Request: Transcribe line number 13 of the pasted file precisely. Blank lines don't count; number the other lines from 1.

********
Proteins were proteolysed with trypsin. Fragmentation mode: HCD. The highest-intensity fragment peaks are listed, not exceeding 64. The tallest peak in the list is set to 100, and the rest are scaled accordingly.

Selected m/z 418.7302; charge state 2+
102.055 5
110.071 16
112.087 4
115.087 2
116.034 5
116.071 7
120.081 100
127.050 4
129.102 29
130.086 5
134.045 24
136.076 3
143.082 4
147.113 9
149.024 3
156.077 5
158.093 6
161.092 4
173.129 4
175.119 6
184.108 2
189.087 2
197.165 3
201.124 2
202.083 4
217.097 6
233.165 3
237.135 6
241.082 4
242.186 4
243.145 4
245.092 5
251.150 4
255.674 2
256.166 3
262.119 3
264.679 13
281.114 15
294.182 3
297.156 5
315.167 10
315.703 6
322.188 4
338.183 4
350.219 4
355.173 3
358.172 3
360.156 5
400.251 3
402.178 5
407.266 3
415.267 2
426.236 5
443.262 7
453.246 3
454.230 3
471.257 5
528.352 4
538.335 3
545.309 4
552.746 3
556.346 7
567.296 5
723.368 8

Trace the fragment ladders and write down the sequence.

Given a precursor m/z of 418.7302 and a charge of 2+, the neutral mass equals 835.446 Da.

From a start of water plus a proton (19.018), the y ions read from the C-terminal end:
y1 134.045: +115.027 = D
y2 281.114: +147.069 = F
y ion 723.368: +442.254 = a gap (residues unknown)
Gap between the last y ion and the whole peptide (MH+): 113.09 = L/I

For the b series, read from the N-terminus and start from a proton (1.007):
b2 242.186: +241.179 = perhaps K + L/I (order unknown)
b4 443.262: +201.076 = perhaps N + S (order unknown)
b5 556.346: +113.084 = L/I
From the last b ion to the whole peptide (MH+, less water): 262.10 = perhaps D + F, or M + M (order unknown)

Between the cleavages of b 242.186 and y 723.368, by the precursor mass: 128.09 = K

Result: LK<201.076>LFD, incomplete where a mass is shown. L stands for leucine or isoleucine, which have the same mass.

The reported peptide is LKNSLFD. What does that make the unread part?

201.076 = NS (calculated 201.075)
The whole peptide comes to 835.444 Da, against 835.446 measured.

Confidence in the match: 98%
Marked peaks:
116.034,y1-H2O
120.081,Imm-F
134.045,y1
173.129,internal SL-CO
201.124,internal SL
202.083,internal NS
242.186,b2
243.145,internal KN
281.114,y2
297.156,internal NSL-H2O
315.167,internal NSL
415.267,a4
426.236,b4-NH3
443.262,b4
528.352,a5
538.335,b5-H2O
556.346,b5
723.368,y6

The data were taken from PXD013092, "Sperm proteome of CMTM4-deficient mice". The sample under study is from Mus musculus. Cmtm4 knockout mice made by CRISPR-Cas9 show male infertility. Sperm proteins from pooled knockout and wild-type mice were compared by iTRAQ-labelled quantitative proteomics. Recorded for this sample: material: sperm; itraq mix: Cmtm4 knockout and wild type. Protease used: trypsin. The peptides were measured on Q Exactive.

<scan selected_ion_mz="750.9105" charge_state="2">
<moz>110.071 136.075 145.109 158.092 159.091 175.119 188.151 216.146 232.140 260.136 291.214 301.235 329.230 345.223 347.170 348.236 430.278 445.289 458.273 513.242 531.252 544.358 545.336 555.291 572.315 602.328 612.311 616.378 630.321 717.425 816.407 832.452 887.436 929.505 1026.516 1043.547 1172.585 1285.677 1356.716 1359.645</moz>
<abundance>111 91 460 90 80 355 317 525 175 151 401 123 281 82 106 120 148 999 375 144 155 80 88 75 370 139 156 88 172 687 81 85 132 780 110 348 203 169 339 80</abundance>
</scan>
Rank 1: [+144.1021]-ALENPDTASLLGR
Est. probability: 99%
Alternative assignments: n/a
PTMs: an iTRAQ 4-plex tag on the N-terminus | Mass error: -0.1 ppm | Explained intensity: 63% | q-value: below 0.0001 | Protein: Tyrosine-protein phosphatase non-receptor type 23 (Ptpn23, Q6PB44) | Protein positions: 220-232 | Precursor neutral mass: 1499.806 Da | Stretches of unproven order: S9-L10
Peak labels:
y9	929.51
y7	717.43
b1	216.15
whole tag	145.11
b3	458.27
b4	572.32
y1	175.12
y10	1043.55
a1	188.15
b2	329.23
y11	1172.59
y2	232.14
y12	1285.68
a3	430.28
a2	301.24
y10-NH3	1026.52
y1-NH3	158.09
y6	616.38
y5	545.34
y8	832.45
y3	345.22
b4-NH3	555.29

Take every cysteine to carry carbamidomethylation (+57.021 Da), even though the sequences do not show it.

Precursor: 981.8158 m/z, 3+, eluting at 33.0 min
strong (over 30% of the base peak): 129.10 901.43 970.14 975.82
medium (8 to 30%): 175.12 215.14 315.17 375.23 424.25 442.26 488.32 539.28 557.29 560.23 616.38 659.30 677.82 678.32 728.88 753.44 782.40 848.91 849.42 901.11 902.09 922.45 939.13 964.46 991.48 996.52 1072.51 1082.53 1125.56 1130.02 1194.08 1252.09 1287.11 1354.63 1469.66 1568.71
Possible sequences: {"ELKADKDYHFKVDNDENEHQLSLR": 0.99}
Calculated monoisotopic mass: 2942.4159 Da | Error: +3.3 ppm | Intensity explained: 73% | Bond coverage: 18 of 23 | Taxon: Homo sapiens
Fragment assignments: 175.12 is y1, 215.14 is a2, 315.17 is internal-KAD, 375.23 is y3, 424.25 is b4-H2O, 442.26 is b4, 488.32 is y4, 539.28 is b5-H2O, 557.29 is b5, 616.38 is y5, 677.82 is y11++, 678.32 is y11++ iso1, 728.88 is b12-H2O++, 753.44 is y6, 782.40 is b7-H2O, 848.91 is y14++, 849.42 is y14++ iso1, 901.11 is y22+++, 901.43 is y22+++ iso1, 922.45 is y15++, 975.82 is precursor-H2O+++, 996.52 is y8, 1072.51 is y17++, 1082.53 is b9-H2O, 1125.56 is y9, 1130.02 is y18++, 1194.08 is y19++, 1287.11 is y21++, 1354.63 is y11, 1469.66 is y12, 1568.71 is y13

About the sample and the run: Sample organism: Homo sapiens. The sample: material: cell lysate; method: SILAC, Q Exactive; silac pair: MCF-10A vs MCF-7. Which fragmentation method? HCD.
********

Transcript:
134.045 24